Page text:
• Police Culture, Management and Change (optional for the Fellowship route)
    This module will give you an understanding of the antecedents and complexities of contemporary police culture, management, and organisational change. You will explore the theory of police culture, leadership and management, and strategy as it pertains to organisational practices, and how organisational practices such as change management, leadership development, and ethical behaviour are applied practically in contemporary policing. You will also critically consider how various perspectives of police culture, management, and organisational change can be applied within police organisations and how these principles can be applied within your own career. This understanding will be academically grounded through a critical engagement with the debates and contemporary issues in police management through the lens of police culture. The module will have a multi-disciplinary focus, with inputs from both business/operational and sociological perspectives. Your assessment will consist of two parts: a group presentation, in which you will present a case study based on personal experience and explain the outcomes and lessons learned as well as writing a follow-up reflection, and a written assessment addressing key concepts you have learned during the module.
  • Work Based Project (Fellowship route only)
    This module is designed to support serving police officers and staff in carrying out a small-scale research project into an area of professional practice or police problem-solving area. Supported by an academic supervisor, you will identify a research topic and refine this through a literature review and selecting an appropriate methodology and design for your study. Ethical implications will be considered and you will follow Anglia Ruskin University’s ethics approval process before embarking on your research project. This is an opportunity for you to practice the knowledge, skills and tools that you developed in Researching Police and Policing, and create and utilise research for improvement in your chosen area of policing. You will submit a report on your project and keep a research diary outlining the development of your project and reflecting on your learning throughout the process, presenting extracts from this as an appendix to your report. You will also give a verbal presentation on the findings of your project to your peers, allowing you to disseminate your findings to a wider audience and receive feedback on ideas for implementation, further research and improvement. You will complete a written reflective commentary to accompany your presentation, evaluating your project and its possible future implementation in your professional practice as well as reflecting on the feedback and your ideas for possible future research plans.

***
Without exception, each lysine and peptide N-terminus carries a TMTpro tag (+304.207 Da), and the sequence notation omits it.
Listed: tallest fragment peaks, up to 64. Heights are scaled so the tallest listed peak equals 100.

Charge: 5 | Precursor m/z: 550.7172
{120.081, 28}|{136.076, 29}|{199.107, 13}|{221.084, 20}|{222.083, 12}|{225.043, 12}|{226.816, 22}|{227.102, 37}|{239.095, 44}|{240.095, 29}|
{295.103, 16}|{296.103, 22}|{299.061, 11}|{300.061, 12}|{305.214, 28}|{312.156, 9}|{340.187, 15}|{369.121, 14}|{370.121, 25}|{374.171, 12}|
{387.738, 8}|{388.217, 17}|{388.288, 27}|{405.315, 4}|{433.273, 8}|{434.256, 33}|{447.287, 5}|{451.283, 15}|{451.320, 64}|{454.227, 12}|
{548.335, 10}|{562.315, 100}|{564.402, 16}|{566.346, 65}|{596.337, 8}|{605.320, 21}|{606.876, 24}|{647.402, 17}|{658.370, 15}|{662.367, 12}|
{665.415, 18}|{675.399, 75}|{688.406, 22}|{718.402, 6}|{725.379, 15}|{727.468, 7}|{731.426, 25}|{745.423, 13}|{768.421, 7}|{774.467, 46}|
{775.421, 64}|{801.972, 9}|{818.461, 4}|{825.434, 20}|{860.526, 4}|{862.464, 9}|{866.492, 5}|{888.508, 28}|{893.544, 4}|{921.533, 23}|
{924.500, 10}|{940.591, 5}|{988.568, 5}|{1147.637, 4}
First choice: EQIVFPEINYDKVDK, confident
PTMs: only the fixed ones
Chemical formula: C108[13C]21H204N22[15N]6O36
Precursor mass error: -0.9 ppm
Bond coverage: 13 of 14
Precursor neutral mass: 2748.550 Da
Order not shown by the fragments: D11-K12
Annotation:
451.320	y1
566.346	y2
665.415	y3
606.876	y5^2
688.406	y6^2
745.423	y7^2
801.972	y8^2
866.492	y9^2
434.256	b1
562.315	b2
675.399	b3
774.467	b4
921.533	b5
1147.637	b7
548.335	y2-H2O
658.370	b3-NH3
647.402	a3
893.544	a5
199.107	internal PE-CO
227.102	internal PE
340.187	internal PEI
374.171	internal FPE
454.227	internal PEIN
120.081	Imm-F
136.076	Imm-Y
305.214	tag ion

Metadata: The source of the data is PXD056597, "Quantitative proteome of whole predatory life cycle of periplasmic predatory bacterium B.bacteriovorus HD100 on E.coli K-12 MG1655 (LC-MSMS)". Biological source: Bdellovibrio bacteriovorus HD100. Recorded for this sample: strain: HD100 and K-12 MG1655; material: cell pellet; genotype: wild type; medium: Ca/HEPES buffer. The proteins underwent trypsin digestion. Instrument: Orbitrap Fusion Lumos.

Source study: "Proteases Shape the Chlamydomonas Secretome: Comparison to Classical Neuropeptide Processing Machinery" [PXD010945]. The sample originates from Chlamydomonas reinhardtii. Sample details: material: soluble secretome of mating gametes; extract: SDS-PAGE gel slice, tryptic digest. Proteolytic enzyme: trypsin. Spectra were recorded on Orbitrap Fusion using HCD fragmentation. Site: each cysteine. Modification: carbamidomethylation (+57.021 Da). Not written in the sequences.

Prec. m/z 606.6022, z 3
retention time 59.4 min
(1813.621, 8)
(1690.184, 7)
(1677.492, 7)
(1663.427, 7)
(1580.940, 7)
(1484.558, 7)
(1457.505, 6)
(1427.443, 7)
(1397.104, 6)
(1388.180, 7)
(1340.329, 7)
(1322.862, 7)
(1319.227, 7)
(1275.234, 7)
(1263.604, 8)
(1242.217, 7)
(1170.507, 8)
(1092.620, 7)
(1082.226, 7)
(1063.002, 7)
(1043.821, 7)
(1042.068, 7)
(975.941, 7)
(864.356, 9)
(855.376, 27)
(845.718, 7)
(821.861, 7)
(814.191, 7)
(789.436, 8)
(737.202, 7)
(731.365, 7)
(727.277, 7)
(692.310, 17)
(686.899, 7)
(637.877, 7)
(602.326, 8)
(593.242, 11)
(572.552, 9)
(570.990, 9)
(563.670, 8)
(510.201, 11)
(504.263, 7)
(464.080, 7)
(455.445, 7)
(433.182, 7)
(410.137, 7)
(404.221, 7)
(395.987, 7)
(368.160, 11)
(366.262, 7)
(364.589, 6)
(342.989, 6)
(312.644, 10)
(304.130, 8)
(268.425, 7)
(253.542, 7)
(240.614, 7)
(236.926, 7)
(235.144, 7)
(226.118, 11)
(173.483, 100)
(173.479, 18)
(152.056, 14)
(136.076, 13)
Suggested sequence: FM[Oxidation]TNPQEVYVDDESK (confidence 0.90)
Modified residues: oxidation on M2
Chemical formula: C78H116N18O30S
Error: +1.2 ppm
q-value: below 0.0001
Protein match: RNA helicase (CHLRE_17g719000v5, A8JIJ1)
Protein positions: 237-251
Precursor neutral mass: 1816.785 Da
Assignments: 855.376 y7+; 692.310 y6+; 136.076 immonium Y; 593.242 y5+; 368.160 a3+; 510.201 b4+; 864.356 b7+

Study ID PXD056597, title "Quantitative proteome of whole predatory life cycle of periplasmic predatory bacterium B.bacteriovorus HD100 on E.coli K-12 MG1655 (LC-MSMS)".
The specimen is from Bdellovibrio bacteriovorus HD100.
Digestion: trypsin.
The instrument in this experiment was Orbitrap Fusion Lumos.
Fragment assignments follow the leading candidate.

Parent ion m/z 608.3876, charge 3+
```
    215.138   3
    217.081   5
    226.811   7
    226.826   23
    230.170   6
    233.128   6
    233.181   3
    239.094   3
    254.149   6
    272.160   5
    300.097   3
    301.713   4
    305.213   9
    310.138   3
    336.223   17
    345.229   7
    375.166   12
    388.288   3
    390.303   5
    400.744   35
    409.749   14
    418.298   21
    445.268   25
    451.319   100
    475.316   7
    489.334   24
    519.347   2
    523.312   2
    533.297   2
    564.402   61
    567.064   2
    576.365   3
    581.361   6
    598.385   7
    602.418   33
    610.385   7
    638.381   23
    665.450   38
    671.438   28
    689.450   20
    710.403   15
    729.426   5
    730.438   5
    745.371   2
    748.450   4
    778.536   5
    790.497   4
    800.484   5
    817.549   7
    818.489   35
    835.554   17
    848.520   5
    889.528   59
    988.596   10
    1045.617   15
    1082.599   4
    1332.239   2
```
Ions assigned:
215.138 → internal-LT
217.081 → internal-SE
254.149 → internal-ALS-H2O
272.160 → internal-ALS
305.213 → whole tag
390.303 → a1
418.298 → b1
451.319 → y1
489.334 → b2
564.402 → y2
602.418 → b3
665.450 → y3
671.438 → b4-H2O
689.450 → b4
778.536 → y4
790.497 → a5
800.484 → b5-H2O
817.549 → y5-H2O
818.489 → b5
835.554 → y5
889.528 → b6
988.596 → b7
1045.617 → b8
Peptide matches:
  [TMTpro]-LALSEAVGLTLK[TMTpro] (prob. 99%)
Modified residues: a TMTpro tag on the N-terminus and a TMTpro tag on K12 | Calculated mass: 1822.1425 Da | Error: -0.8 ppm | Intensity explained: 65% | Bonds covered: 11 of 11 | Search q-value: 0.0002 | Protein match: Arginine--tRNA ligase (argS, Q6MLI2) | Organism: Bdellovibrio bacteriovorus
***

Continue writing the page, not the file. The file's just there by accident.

Assessment

You will be assessed through a variety of methods aligned to the specific learning outcomes of each module.  Rather than simply testing your learning, the assessment on this course is designed to be integral to your learning process. It will consist entirely of coursework and will, on some modules, require you to complete a sustained piece of research and writing or, on others, a portfolio of smaller, complementary tasks.

The longer tasks will include literature reviews, comparative case studies, research proposals and a dissertation, in which you will be given the opportunity to engage in sustained primary research or scholarly enquiry. The portfolio tasks will include: data generation and analysis; presentations (in which you will present, critique and/or defend course materials to peers and staff); short review papers demonstrating your research, writing and critical analysis skills; practical data gathering exercises; and short abstracts of core course readings.

Where you'll study

Your faculty

Whether you aim to work in the creative industries or the social sciences, the legal profession or public service, the Faculty of Arts, Law & Social Sciences will provide you with the skills and knowledge you need for professional life.

Our lively, diverse community and ambitious academic environment will broaden your horizons and help you develop your full potential - many of our courses give you the chance to learn another language, study abroad or undertake work placements as you study.

If you’re interested in art, music, drama or film, check out our packed programme of events. Together with our partners in the creative and cultural industries, we’re always working to enrich the cultural life of the university and the wider community.